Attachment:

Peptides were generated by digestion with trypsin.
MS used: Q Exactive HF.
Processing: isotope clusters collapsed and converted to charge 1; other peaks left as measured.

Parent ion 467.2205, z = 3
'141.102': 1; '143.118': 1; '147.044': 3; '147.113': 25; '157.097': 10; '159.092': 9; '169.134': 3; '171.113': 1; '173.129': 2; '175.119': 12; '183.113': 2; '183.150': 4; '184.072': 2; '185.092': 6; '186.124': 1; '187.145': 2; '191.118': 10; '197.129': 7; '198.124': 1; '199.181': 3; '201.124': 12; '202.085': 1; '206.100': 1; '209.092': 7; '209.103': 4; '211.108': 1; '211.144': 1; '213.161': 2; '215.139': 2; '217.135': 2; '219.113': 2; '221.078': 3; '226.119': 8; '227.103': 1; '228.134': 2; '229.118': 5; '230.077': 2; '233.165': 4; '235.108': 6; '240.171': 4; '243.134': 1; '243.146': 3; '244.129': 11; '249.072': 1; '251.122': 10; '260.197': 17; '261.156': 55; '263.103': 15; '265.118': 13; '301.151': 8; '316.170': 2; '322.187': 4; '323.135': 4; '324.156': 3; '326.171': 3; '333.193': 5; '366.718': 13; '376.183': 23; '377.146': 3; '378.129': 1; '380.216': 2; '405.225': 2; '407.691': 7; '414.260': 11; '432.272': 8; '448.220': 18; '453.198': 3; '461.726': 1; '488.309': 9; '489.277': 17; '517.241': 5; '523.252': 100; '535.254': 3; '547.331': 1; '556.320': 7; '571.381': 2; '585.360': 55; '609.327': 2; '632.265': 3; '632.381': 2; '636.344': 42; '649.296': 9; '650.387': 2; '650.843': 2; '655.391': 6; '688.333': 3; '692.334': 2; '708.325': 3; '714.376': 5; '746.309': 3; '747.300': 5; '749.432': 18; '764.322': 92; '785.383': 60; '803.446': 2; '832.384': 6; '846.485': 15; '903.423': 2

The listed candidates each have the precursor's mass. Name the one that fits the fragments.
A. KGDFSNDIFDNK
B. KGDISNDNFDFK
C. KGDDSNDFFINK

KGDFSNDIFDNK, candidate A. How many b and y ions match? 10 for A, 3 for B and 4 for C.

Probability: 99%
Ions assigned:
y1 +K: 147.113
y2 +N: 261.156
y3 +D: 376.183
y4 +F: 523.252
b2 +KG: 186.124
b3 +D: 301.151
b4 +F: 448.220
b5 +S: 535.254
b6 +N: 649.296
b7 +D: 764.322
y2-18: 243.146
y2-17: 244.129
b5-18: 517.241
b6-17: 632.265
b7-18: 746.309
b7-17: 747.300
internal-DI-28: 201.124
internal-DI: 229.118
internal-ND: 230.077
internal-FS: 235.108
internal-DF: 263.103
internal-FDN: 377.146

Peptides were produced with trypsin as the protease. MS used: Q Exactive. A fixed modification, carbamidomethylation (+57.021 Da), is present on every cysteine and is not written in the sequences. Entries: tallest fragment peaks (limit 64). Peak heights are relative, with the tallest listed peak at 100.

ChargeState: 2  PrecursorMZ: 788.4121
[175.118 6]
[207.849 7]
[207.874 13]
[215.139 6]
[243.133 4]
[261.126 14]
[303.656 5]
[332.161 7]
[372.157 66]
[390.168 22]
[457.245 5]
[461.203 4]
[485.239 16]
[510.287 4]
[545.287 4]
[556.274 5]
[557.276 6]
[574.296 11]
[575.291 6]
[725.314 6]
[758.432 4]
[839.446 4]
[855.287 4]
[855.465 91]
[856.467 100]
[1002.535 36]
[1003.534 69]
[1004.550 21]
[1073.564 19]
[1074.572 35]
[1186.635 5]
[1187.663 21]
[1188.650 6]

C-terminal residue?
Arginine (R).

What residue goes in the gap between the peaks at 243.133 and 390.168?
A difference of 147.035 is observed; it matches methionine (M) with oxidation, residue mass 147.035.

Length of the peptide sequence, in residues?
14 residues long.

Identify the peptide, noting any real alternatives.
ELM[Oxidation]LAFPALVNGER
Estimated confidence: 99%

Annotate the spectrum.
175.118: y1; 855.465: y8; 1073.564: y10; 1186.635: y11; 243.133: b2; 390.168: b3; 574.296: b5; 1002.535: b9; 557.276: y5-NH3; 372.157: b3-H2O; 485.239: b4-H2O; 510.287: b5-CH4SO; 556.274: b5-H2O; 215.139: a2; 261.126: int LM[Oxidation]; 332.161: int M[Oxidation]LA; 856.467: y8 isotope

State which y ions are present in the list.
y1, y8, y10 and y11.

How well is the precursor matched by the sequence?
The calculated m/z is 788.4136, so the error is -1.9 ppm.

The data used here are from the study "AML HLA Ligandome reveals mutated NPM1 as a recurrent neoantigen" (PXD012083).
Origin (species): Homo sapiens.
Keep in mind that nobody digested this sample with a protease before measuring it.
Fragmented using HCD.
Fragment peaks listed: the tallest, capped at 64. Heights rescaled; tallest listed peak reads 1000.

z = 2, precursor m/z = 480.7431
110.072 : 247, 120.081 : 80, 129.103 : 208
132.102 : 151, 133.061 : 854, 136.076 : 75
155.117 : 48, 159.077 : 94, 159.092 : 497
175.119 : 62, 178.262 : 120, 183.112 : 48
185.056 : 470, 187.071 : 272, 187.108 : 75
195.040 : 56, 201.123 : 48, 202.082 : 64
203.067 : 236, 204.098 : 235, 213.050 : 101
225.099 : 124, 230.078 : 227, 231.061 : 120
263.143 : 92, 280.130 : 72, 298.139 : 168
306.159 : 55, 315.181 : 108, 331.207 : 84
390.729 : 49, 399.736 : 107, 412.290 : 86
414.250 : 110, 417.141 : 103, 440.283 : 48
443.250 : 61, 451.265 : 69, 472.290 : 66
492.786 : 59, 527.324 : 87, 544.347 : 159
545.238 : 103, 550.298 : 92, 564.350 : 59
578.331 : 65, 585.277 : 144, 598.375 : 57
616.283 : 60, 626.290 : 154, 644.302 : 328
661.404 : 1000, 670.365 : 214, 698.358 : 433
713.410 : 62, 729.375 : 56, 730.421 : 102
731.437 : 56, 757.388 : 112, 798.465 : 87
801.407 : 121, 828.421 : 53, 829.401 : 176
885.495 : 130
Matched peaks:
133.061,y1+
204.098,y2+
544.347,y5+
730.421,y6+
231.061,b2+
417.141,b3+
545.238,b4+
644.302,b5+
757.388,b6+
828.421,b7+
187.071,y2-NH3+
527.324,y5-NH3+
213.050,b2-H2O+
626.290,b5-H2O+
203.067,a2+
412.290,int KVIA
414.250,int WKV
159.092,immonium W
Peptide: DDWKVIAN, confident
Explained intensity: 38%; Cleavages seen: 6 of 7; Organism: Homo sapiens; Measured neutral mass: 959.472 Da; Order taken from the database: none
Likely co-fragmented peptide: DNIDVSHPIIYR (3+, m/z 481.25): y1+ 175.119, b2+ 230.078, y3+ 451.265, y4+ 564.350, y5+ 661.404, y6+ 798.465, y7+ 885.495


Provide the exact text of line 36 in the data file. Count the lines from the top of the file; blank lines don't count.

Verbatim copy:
ChargeState: 2  PrecursorMZ: 788.4121